The key to this concept is getting the requisite numbers of recruits to meet our needs. The “hook” to achieve this could come in several forms, but it would be predominately monetary in nature. As already indicated, a “completion of training” bonus would be utilized. This could take the form of a taxable or tax-free monetary settlement. Another alternative might be to grant a non-refundable tuition credit. The tuition credit would be worth more than the actual monetary settlement and would provide an incentive to pursue and to remain in an education program. Other incentive programs could include a head-fee grant to schools with personnel involved in the program (be it secondary school, college, or university). For students participating who are below the age of majority, a tax credit could be provided to the parents or guardians. With these types of incentives, the medium to advertise would now be shifted, from solely the Canadian Forces, to agencies such as school boards, and, in a roundabout way, Revenue Canada. These incentives, along with the potential for qualification and immediate employment, hopefully would draw more people into the program than are currently showing interest. Word of mouth advertising should do the rest.

The intended end state would be the creation of a well supported, steady state training system with an established throughput well beyond the actual recruiting needs of both the regular and reserve forces.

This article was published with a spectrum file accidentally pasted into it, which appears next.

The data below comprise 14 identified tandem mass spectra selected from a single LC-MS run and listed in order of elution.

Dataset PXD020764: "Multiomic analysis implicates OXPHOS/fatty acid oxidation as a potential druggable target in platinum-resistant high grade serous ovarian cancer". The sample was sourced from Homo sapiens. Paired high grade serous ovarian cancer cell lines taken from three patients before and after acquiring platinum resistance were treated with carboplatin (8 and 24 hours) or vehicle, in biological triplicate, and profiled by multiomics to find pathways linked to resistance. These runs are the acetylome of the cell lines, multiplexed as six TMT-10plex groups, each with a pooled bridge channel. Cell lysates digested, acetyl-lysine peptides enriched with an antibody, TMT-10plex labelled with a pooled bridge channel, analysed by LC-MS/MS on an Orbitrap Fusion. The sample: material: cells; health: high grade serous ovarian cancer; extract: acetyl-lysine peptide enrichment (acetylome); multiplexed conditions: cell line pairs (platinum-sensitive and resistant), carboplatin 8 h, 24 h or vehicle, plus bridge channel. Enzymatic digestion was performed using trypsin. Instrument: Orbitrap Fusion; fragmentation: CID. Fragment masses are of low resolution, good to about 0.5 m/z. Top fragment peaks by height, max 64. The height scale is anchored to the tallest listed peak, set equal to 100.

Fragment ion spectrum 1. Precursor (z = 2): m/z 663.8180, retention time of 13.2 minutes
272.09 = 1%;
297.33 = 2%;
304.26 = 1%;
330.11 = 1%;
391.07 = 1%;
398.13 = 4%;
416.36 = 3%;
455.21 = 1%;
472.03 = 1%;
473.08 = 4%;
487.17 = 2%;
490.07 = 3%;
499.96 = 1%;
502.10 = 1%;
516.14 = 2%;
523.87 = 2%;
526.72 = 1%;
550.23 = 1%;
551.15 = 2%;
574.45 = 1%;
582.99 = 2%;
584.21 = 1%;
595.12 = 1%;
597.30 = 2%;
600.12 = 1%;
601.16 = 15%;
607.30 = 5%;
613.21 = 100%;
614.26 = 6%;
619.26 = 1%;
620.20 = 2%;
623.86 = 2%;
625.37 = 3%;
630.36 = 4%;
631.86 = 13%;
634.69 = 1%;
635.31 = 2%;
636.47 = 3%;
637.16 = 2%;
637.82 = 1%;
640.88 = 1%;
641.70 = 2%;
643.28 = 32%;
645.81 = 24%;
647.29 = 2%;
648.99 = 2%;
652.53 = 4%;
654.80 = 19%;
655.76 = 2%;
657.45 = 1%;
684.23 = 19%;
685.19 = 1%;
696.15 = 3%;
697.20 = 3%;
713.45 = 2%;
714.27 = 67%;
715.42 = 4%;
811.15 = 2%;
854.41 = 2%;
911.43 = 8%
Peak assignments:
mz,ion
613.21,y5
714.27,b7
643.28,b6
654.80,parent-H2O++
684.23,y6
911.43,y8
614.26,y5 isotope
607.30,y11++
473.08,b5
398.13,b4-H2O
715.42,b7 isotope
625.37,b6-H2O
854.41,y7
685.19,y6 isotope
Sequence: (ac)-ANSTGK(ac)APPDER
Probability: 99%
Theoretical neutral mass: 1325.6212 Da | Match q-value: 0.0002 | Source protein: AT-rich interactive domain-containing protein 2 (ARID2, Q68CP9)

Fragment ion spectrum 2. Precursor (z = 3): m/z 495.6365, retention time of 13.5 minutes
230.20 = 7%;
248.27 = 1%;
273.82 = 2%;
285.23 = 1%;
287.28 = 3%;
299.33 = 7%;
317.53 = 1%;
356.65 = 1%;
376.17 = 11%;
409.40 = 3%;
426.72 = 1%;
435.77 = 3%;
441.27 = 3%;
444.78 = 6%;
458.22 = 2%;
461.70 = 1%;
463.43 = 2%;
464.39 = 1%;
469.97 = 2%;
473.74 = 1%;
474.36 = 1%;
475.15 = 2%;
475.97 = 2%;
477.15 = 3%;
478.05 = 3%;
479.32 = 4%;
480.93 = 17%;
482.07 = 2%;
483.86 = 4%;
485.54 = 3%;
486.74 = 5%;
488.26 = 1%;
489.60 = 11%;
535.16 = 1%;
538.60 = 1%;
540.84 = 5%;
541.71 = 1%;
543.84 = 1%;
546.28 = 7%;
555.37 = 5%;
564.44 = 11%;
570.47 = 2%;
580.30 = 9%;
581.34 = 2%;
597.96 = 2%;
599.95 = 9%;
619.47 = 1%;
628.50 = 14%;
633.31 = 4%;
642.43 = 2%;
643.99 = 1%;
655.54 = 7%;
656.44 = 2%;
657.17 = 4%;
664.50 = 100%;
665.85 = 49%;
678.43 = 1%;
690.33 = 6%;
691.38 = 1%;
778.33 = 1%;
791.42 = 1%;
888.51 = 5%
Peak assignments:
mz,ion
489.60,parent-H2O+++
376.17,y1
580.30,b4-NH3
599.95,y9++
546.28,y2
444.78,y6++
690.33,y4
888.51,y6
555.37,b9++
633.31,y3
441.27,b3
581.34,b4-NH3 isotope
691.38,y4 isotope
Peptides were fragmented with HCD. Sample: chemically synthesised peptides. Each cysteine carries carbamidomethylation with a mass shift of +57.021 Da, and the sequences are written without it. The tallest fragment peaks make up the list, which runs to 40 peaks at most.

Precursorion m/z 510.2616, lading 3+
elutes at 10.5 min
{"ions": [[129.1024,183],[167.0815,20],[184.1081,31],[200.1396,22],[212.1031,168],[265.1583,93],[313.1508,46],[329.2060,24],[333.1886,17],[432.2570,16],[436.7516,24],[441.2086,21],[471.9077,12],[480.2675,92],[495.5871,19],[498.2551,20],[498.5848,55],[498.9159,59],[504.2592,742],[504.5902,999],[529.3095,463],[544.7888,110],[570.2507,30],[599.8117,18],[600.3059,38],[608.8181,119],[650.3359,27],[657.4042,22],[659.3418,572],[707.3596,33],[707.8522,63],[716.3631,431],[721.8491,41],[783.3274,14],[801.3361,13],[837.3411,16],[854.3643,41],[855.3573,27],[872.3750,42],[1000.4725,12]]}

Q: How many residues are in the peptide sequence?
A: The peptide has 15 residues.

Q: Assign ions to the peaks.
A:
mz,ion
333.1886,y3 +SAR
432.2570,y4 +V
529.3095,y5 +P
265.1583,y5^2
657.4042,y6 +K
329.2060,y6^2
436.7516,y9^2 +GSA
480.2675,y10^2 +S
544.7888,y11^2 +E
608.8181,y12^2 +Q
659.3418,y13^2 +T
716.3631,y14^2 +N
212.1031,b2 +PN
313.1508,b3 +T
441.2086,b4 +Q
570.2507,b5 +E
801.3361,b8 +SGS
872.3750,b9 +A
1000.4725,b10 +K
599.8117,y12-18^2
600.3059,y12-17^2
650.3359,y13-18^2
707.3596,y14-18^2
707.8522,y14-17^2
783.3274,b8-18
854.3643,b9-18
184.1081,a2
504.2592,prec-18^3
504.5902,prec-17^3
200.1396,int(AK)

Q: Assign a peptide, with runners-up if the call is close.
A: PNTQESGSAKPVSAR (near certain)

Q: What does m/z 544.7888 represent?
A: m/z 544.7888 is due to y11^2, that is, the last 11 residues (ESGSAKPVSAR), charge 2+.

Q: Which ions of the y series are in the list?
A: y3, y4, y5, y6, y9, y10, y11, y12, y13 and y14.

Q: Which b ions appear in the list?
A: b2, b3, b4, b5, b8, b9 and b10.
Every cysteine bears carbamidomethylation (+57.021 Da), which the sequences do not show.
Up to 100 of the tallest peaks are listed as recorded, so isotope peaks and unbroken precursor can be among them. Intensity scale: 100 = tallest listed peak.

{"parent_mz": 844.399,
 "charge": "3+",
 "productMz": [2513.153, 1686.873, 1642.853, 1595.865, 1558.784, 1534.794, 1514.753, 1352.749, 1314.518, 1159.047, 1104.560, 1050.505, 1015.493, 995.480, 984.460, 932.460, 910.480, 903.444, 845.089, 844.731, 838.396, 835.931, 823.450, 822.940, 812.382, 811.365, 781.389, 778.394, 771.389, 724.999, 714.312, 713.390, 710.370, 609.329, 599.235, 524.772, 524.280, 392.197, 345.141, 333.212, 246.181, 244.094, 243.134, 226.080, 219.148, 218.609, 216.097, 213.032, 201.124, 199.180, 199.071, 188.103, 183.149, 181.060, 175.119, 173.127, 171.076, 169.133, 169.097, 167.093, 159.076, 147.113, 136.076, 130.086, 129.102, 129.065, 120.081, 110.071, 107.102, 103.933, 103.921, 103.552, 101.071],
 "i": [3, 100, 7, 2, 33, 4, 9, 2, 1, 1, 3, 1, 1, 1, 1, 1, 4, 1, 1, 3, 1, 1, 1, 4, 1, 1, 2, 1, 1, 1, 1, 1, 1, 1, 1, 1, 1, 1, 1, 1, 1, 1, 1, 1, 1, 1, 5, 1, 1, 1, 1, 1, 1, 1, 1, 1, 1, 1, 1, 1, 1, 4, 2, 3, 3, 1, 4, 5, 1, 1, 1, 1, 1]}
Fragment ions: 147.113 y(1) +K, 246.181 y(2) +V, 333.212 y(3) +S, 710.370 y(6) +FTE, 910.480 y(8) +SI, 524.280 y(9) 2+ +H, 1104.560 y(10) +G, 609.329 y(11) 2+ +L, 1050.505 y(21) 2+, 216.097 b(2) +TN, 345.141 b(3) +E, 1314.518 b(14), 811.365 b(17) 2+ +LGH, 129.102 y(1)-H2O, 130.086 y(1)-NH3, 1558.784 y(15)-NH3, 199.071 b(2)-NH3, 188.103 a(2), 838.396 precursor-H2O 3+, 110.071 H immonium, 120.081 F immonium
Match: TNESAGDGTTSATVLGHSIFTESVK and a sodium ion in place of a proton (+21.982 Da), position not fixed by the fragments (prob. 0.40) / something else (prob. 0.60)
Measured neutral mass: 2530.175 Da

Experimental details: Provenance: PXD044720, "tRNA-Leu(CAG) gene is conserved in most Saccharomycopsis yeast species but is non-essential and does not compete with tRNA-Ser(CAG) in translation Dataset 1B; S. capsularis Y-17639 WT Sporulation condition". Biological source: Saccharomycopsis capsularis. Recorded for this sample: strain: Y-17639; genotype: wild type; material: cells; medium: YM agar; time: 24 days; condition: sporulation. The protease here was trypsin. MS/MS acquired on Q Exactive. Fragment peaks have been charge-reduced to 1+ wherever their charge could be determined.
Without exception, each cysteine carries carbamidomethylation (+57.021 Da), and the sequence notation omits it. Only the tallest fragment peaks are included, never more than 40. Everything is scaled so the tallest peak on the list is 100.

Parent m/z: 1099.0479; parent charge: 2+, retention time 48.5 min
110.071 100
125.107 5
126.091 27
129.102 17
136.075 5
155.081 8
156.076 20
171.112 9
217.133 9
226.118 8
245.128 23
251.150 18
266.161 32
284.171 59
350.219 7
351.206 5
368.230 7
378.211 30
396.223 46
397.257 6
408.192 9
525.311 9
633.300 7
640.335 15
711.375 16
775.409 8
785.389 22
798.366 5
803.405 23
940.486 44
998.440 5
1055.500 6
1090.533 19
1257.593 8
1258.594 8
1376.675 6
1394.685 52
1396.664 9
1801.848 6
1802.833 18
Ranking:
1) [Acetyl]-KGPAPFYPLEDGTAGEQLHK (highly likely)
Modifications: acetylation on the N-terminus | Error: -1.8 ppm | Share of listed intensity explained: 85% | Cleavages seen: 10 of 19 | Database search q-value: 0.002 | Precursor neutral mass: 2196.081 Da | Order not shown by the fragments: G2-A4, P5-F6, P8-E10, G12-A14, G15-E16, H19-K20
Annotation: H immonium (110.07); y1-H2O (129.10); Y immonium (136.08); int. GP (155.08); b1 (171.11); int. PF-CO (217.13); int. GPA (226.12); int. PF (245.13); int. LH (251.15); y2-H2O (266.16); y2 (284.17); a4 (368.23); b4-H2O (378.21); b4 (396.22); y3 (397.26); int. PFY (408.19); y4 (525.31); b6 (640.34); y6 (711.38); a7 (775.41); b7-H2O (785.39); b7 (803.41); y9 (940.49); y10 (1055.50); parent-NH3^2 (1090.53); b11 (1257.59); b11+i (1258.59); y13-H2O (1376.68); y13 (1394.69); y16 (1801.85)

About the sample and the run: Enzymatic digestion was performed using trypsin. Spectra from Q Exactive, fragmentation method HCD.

With an expected or baseline throughput, a training structure could then be established to meet the training need. This would be manned predominately by the regular forces with reserve augmentation, but could also be supported through civilian contracting.11 Between summer training cycles, the organization could be utilized to run regular force training in support of recruitment, and training in support of the operational field force, thus mitigating operational tempo. The training brigade would also act as an area of respite for those personnel with valued skills, but who need a break from the operational tempo within our Army brigade formations.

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Figure 2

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Changes Required